Interest expense, net
    6,081       6,098       12,748       12,083  
Debt retirement costs
    19,282       810       19,282       810  
Other (income) expense
    67       (287 )     131       (176 )
Minority interest in income of subsidiaries
    846       755       1,531       1,171  
 
                               
Income before provision for income taxes
    19,120       30,859       48,109       55,144  
Provision for income taxes
    7,858       12,692       19,601       22,233  
 
                               
Net income
  $ 11,262     $ 18,167     $ 28,508     $ 32,911  
 
                               
 
                               
Basic earnings per common share
  $ 0.14     $ 0.22     $ 0.35     $ 0.40  
 
                               
Diluted earnings per common share
  $ 0.13     $ 0.22     $ 0.34     $ 0.40  
 
                               
 
                               
Shares used for computing basic earnings per share
    82,343       81,674       82,282       81,578  
 
                               
Shares used for computing diluted earnings per share
    83,874       83,382       83,709       83,218  
 
                               
The accompanying notes are an integral part of these condensed, consolidated financial statements.

2


Table of Contents

VCA ANTECH, INC. AND SUBSIDIARIES
CONDENSED, CONSOLIDATED STATEMENTS OF CASH FLOWS
For the Six Months Ended June 30, 2005 and 2004
(Unaudited)
(In thousands)
                 
    Six Months Ended
    June 30,
    2005   2004
Cash flows from operating activities:
               
Net income
  $ 28,508     $ 32,911  
Adjustments to reconcile net income to net cash provided by operating activities:
               
Depreciation and amortization
    8,785       7,435  
Amortization of debt costs
    351       367  
Provision for uncollectible accounts
    2,025       1,084  
Debt retirement costs
    19,282       810  
Loss (gain) on sale of assets
    (88 )     66  
Other
    (377 )     (92 )
Tax benefit from stock options exercised
    1,655       2,106  
Minority interest in income of subsidiaries
    1,531       1,171  
Distributions to minority interest partners
    (1,145 )     (813 )
Changes in operating assets and liabilities:
               
Increase in accounts receivable
    (6,265 )     (4,962 )
Increase in inventory, prepaid expenses and other assets
    (4,894 )     (522 )
Increase in accounts payable and other accrued liabilities
    3,425       598  
Increase in accrued payroll and related liabilities
    (1,822 )     (2,596 )
Increase in accrued interest
    1,544       10  
Decrease (increase) in prepaid income taxes
    (803 )     1,329  
Increase in deferred income tax assets
    (500 )     (574 )
Increase in deferred income tax liabilities
    3,213       3,987  
 
               
Net cash provided by operating activities
    54,425       42,315  
 
               
 
               
Cash flows used in investing activities:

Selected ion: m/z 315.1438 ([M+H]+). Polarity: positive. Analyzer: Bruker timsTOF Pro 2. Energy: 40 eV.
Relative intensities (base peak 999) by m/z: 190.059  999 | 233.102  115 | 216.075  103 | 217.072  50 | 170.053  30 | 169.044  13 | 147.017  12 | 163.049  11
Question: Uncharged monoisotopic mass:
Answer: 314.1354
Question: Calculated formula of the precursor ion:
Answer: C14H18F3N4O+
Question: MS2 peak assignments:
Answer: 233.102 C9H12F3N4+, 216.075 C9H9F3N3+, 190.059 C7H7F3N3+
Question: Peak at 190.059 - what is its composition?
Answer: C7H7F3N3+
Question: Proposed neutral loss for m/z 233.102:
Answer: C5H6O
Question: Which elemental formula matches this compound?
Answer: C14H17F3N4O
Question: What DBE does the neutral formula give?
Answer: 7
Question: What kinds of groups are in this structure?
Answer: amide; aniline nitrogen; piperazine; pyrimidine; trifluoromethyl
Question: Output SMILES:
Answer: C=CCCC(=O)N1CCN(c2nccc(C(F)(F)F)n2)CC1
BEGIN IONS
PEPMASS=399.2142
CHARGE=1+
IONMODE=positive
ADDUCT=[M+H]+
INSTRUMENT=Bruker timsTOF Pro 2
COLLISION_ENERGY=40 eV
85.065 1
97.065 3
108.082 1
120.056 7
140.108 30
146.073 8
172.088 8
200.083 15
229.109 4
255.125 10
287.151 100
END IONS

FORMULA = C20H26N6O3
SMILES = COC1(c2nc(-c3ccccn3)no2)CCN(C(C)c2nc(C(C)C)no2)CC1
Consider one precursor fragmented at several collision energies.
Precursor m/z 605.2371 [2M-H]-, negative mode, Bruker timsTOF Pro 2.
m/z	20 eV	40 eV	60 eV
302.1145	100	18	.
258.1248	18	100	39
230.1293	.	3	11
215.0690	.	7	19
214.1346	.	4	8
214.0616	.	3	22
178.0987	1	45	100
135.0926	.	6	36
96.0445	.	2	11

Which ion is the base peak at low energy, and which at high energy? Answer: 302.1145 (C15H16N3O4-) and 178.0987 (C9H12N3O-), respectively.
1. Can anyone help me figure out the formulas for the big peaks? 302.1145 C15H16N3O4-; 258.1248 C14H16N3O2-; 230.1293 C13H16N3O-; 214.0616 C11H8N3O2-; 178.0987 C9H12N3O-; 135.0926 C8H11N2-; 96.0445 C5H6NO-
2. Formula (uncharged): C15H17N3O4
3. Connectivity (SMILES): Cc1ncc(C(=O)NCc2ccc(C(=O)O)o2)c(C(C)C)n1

Business acquisitions, net of cash acquired
    (22,174 )     (92,931 )
Real estate acquired in connection with business acquisitions
    (221 )     (4,385 )
Property and equipment additions
    (14,681 )     (9,027 )
Proceeds from sale of assets
    338       179  
Other
    3,039       123  
 
               
Net cash used in investing activities
    (33,699 )     (106,041 )
 
               
 
               
Cash flows from financing activities:
               
Repayment of long-term obligations, including tender fees
    (409,187 )     (146,842 )
Proceeds from the issuance of long-term obligations
    475,000       225,000  
Payment of financing costs
    (3,216 )     (794 )
Proceeds from issuance of common stock under stock option plans
    1,228       1,961  
 
               
Net cash provided by financing activities
    63,825       79,325  
 
               
Increase in cash and cash equivalents
    84,551       15,599  
Cash and cash equivalents at beginning of period
    30,964       17,237  
 
               
Cash and cash equivalents at end of period
  $ 115,515     $ 32,836  
 
               
The accompanying notes are an integral part of these condensed, consolidated financial statements.

3


Table of Contents

VCA ANTECH, INC. AND SUBSIDIARIES
NOTES TO CONDENSED, CONSOLIDATED FINANCIAL STATEMENTS
June 30, 2005
(Unaudited)
1. General
          The accompanying unaudited condensed, consolidated financial statements of our company, VCA Antech, Inc. and subsidiaries, have been prepared in accordance with generally accepted accounting principles in the United States for interim financial information and in accordance with the rules and regulations of the United States Securities and Exchange Commission. Accordingly, they do not include all of the information and footnotes required by generally accepted accounting principles in the United States for annual financial statements as permitted under applicable rules and regulations. In the opinion of our management, all adjustments, consisting of normal recurring adjustments, considered necessary for a fair presentation have been included. The results of operations for the three and six months ended June 30, 2005 are not necessarily indicative of the results to be expected for the full year. For further information, refer to our consolidated financial statements and footnotes thereto included in our 2004 annual report on Form 10-K.
2. Acquisitions
          We acquired the following animal hospitals during the six months ended June 30, 2005 and 2004:
                 
    Six Months Ended
  June 30,
    2005   2004
Acquisitions, excluding NPC (1)
    11       15  
NPC (1)